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Mortgage interest rate movements are as hard to predict as the stock market and no one can really know for certain whether they'll go up or down.

If you anticipate that rates are on an upward trend then you'll want to consider locking the rate as soon as you are able. Before you decide to lock, make sure that your loan can close within the lock-in period. If you're purchasing a home, review your contract for the estimated closing date to make sure you can close within the rate lock period.

If you think rates might drop while your loan is being processed, you may choose not to lock your rate. Some of our products offer a “rate reset” option. In addition, you may want to float your rate.

 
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A 15-year fixed rate mortgage offers two big advantages for most borrowers.

1. You own your home in half the time it would take with a traditional 30-year mortgage.

2. You save more than half the amount of interest of a 30-year mortgage. Lenders usually offer this mortgage at a slightly lower interest rate than with 30-year loans - typically up to .5% lower. It is this lower interest rate added to the shorter loan life that creates real savings for 15-year fixed rate borrowers.

There are disadvantages associated with a 15-year rate mortgage.

1. The monthly payments for this type of loan are roughly 10 percent to 15 percent higher per month than the payment for a 30-year loan.

2. Because you’ll pay less total interest on the 15-year fixed rate mortgage, you won’t have the maximum mortgage interest tax deduction possible.

Please use our 15-year to 30-year comparison calculator to view the benefits specific to your transaction.

Please feel free to contact a Mortgage Representative to discuss which loan term is best for you.

 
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At this time we do not charge an application fee. We may charge an appraisal fee when applicable.
 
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You will have the option of locking your interest rate once we receive and review your application. Our Mortgage Representative will explain the rate lock options and fees for your specific loan product and you will decide if and when to lock the interest rate.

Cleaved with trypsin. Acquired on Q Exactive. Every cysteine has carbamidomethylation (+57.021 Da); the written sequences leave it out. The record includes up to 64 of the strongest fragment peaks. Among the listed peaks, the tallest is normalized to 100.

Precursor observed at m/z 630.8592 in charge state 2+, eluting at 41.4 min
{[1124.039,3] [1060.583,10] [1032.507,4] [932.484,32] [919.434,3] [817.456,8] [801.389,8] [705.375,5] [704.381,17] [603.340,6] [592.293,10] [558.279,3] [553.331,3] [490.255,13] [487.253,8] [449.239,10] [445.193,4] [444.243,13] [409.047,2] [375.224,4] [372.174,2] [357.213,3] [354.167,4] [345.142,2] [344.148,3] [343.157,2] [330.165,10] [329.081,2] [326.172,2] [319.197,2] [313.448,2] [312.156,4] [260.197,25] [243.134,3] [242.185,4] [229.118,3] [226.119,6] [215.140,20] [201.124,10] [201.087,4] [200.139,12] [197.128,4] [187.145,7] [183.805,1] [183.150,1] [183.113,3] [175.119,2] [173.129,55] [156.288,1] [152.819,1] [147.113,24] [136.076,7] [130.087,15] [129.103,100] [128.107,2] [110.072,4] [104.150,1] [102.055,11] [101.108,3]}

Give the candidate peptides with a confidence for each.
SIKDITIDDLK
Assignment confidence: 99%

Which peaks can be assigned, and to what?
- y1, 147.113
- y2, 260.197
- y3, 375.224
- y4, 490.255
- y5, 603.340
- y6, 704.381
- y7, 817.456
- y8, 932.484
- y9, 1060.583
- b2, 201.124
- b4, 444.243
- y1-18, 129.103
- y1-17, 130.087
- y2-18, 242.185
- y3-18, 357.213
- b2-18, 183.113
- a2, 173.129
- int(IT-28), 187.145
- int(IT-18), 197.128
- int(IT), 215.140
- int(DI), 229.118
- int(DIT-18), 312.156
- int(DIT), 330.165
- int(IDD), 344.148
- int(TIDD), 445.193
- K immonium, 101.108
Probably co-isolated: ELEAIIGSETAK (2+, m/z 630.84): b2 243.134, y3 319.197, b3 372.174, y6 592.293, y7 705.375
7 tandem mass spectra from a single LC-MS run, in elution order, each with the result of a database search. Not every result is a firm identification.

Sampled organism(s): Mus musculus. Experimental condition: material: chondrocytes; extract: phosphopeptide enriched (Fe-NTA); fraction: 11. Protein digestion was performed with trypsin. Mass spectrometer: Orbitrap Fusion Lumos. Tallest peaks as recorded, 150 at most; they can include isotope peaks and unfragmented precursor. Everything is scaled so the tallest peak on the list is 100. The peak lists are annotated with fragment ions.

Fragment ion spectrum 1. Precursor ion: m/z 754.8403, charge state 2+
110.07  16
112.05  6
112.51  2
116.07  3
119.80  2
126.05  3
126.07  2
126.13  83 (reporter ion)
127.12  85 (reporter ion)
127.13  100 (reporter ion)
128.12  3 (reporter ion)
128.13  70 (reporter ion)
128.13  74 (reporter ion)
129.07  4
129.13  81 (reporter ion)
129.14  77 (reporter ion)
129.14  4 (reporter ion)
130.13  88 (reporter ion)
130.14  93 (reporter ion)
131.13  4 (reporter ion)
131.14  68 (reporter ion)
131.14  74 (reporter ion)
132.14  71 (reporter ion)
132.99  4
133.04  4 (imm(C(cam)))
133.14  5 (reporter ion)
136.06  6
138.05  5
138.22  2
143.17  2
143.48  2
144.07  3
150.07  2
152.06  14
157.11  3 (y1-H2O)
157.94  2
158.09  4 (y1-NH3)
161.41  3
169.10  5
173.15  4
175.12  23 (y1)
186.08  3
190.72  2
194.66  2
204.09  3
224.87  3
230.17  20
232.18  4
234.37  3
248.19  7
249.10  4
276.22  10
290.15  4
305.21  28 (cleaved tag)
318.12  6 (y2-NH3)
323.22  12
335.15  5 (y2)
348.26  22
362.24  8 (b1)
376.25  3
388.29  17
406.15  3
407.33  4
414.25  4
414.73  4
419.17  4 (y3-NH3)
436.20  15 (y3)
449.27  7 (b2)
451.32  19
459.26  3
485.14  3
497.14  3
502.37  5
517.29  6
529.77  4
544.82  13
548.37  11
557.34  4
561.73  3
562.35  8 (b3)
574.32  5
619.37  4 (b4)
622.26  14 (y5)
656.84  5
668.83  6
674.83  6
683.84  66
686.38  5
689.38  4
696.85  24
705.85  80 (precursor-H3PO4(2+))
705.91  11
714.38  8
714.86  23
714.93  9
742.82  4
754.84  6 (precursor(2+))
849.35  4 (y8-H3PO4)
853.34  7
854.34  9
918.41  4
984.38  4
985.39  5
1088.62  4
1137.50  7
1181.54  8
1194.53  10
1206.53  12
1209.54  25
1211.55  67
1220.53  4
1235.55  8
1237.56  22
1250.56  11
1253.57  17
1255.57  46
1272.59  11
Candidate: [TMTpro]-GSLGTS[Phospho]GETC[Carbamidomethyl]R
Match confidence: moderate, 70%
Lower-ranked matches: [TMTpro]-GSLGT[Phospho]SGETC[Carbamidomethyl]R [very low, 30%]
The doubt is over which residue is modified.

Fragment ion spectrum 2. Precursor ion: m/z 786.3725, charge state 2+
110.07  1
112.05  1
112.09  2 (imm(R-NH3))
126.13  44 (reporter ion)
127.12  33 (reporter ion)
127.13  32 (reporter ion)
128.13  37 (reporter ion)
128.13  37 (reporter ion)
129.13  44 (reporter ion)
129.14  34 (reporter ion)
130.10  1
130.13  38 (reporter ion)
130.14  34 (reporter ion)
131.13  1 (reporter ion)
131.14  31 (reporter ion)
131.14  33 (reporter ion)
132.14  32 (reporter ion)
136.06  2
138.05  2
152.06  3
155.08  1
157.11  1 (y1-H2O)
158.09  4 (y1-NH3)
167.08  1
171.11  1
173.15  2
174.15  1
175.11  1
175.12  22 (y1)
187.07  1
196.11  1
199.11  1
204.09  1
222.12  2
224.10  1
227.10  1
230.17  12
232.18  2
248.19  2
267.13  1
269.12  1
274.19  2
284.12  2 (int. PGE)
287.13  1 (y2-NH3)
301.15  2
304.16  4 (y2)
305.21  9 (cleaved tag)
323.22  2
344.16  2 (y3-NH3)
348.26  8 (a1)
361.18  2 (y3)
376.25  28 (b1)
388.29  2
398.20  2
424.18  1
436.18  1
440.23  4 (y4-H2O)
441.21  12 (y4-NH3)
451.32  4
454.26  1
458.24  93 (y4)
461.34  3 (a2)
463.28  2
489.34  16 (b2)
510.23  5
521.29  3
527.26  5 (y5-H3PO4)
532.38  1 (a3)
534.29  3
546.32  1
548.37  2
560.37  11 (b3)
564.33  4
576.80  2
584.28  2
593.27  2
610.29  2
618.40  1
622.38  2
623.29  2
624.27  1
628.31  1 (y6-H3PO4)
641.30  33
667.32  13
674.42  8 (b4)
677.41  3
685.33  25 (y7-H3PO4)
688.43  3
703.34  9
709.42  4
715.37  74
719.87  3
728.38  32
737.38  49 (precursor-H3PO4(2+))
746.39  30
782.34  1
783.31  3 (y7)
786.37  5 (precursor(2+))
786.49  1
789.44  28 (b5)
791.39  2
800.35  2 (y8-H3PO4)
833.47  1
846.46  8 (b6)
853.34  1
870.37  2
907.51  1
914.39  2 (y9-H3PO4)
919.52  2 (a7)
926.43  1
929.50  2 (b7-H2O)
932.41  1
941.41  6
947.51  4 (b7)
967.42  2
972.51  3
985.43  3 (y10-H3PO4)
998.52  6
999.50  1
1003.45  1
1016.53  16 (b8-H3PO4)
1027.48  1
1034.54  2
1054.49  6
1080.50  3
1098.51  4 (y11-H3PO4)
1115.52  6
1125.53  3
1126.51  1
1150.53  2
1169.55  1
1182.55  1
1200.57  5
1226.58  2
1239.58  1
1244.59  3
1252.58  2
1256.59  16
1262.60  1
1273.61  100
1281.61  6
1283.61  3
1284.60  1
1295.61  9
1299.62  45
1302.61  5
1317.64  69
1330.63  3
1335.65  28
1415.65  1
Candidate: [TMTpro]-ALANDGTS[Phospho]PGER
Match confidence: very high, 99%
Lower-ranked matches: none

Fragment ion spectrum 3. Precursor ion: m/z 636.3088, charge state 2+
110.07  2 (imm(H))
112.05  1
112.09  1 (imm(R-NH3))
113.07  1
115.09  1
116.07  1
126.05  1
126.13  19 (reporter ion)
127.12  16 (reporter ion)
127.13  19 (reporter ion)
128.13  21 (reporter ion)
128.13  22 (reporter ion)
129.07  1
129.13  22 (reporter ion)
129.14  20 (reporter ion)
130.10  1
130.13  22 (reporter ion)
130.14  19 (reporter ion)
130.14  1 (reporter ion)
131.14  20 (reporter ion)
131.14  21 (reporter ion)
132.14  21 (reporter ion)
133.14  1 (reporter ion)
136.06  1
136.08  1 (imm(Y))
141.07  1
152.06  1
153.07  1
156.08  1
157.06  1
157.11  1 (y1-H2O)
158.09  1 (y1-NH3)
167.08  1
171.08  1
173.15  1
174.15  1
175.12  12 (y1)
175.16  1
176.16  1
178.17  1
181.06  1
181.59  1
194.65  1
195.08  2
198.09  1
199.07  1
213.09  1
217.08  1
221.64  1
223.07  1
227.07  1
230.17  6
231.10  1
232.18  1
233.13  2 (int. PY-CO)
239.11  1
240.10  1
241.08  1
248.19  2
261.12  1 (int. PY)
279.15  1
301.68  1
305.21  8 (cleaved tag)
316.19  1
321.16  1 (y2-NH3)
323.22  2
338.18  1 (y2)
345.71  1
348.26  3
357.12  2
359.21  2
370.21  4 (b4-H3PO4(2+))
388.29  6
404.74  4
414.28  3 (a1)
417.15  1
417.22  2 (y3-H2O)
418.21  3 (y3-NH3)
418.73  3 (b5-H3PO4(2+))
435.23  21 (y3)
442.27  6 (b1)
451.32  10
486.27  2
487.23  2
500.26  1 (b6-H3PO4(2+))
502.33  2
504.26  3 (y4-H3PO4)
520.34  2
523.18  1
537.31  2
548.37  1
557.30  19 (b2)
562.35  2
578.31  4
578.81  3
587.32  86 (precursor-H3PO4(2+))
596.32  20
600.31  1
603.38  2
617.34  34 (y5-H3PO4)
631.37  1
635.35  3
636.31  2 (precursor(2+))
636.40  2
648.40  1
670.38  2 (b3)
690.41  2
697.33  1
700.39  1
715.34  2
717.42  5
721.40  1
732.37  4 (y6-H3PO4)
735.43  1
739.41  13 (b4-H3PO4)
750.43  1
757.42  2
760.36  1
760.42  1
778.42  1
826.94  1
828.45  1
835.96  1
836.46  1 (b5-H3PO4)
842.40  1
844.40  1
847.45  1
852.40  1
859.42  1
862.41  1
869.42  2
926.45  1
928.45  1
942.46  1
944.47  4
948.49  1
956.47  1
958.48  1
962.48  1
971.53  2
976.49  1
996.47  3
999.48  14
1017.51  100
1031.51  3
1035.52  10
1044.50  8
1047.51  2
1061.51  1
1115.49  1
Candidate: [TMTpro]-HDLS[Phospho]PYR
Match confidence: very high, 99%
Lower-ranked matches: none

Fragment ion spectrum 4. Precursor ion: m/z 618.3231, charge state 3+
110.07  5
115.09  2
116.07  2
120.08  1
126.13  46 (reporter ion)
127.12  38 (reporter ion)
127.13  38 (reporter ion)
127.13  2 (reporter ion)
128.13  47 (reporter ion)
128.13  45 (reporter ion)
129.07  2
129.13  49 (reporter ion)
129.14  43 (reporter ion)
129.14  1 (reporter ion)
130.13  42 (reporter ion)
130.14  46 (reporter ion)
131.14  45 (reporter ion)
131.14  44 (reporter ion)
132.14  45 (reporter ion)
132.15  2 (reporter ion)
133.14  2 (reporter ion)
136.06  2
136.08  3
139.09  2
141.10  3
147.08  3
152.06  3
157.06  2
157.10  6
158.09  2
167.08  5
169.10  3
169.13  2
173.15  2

A prepayment penalty may apply.Contact a Mortgage Representative for more details.

 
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A home loan often involves many fees, such as the appraisal fee, title charges, closing fees, and state or local taxes. These fees vary from state to state and also from lender to lender.

To assist you in evaluating our fees, we've grouped them as follows:

Third Party Fees:

Fees that we consider third party fees include the appraisal fee, the credit report fee, the settlement or closing fee, the survey fee, tax service fees, title insurance fees, flood certification fees, and courier/mailing fees.

Third party fees are fees that we'll collect and pass on to the person who actually performed the service. For example, an appraiser is paid the appraisal fee, a credit bureau is paid the credit report fee, and a title company or an attorney is paid the title insurance fees.

Typically, you'll see some minor variances in third party fees from lender to lender since a lender may have negotiated a special charge from a provider they use often or chooses a provider that offers nationwide coverage at a flat rate.

Taxes and other unavoidables

Fees that we consider to be taxes and other unavoidables include: State/Local Taxes and recording fees. These fees will most likely have to be paid regardless of the lender you choose.

Lender Fees: